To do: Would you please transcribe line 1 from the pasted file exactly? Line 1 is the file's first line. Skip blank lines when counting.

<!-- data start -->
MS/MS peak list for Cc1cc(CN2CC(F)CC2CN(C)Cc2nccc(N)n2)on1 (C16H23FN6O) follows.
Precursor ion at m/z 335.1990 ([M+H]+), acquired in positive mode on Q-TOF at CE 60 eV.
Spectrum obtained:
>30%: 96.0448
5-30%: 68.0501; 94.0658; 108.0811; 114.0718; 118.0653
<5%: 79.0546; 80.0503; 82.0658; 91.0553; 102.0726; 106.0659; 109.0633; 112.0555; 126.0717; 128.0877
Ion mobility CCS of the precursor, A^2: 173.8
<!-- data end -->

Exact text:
MS/MS peak list for Cc1cc(CN2CC(F)CC2CN(C)Cc2nccc(N)n2)on1 (C16H23FN6O) follows.